Next April I will move to US (from Brazil) for a one-year exchange program. I am diabetic and insulin dependent. I intend to bring with me sufficient amount of insulin needed for the whole period abroad. My question is if there is any restriction on the amount of insulin that I can bring to US.

Thank you.

  • Why not just buy it in the states when you need more?
    – Gagravarr
    Jan 18, 2016 at 18:02
  • Hi @Gagravarr. Unfortunately, in US, they cost 10 times more than here in Brazil. It will make the program financially unfeasible. Jan 18, 2016 at 18:41
  • 4
    What health insurance will you have? You should try to find out if they'll cover insulin and if so, how much it will be.
    – mkennedy
    Jan 19, 2016 at 3:27
  • 3
    I don't have a source, but I remember reading something about 3-months supply allowed with prescription. You might have issues with the customs. In any case, the insulin costs ton, but insurance will pay for it. If you don't have a medical insurance and you have a chronic medical condition - stay out of the US.
    – littleadv
    Jan 19, 2016 at 7:43
  • Unfortunately being in USA is not worth it if you need medical assistance and are not in a good financial position
    – user70926
    Jan 20, 2016 at 5:07

2 Answers 2


I empathise with your need to do this here, because the US medical system is very expensive.

The government "advises" people coming to the US to bring no more than a 90 day supply. You also need to bring a note from your doctor, and everything needs to be in the original containers. I'm not sure about the rules concerning needles in carry-on luggage, but I think most of them should be checked. The rule is "only bring enough for your own personal use", but apparently a year's worth of insulin would exceed this even if it really is for your personal use.

Prescription medications should be in their original containers with the doctor's prescription printed on the container. It is advised that you travel with no more than personal use quantities, a rule of thumb is no more than a 90 day supply. If your medications or devices are not in their original containers, you must have a copy of your prescription with you or a letter from your doctor. A valid prescription or doctors note is required on all medication entering the U.S.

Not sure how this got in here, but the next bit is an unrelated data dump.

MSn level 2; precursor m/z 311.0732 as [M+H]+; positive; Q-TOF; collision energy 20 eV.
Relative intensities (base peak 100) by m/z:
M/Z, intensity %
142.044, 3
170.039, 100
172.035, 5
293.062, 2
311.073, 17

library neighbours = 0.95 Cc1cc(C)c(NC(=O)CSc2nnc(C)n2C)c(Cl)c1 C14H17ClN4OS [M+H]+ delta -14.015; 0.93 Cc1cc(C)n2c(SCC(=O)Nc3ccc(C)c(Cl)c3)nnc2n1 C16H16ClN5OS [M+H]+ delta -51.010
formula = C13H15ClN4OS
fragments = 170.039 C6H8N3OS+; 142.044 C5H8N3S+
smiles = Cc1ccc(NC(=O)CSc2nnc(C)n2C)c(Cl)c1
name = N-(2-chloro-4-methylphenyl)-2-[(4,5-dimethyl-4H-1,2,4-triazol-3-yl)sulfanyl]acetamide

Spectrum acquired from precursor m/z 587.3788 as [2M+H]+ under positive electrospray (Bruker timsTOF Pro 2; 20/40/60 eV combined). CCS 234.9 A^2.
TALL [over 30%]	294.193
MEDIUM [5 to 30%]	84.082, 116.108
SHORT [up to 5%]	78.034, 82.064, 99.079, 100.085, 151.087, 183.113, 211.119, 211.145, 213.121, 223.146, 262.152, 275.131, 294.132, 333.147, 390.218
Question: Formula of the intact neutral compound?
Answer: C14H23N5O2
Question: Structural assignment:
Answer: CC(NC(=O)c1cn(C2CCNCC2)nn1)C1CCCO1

Source: https://help.cbp.gov/app/answers/detail/a_id/67/~/traveling-with-or-mailing-medications-and-medical-devices,-such-as-needles-or

As to how to save money on your medicine, perhaps you can go home in the middle of your visit, and bring back 3 more months? I know that only covers you for 6 months, but it's better than 3. In any case, you will need medical insurance, and I think you will probably need to get your medicine in the US unless you can go back home every 3 months.


Both syringes and insulin vials are officially permitted as carry-on. It would defeat the purpose with medication of this nature if you can't bring it on your person.

If I were you, I'd divide my medication between all my suitcases, and bring as much with me as needed for a year. Easier to apologize than ask for permission. The 3 month rule is arbitrary, and kind of goes back to what insurance companies cover. Customs has the principle of personal use and it sounds like you have a good story to convince the custom's people that this is indeed for personal use. Besides, there's no street market for insulin. It's available OTC in any pharmacy. Cheaper with insurance, yes, but readily available without a prescription.

(I know this is a late reply, but thought I'd give another, and more accurate perspective for others)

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